You should avoid extreme conditions. This applies to both extreme cold and extreme heat. Both put additional stress on your body, and even though you exercise at low intensity and with mild symptoms, it can be harmful to you.
You should also make sure that you drink enough. This is something that's very important when exercising anyway, but when you're exercising with a cold, it's essential.
What symptoms should you avoid exercising when you have a cold?
Unfortunately, not all colds have mild symptoms. Cough, fever and lethargy often accompany it. In this case, you should definitely give up sports and stay in bed until you have recovered. Forcing you to exercise could end up with serious consequences (1).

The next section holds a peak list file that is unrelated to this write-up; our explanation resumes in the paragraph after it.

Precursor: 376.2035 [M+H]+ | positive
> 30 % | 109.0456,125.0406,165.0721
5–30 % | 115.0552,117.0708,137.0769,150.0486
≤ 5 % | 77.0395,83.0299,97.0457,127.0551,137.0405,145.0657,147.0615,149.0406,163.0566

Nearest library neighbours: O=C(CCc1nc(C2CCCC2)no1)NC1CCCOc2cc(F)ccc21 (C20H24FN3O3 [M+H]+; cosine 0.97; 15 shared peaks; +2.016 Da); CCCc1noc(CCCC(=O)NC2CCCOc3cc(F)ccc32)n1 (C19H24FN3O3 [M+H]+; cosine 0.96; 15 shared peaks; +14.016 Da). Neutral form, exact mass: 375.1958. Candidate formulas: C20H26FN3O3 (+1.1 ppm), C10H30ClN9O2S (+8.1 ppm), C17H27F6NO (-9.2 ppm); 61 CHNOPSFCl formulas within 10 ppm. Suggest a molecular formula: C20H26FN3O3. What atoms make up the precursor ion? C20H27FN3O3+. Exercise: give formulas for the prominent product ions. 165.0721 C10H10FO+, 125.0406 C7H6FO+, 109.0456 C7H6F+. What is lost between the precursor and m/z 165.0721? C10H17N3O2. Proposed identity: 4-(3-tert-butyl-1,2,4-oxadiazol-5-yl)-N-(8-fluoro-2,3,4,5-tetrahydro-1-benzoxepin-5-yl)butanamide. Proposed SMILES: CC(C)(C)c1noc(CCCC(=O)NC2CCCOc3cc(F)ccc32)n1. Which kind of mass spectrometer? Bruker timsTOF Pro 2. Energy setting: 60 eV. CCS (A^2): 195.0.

If you have some symptoms, you should avoid exercising. If you have a fever, one thing is clear: first recover, then exercise! (Image source: Myriam Zilles / unsplash)
If you have severe cold symptoms, your well-being is also affected, you feel weak and have no energy. You should take this as a sign to rest and stay in bed.
Can I exercise with antibiotics?
Doctors and pharmacists often warn that you should not exercise while taking antibiotics. This is because antibiotics can also put additional strain on the body. In addition, there are some factors that hinder their effect in the body. (12). Therefore, it is recommended that you return to exercise 2-3 days after you last took an antibiotic .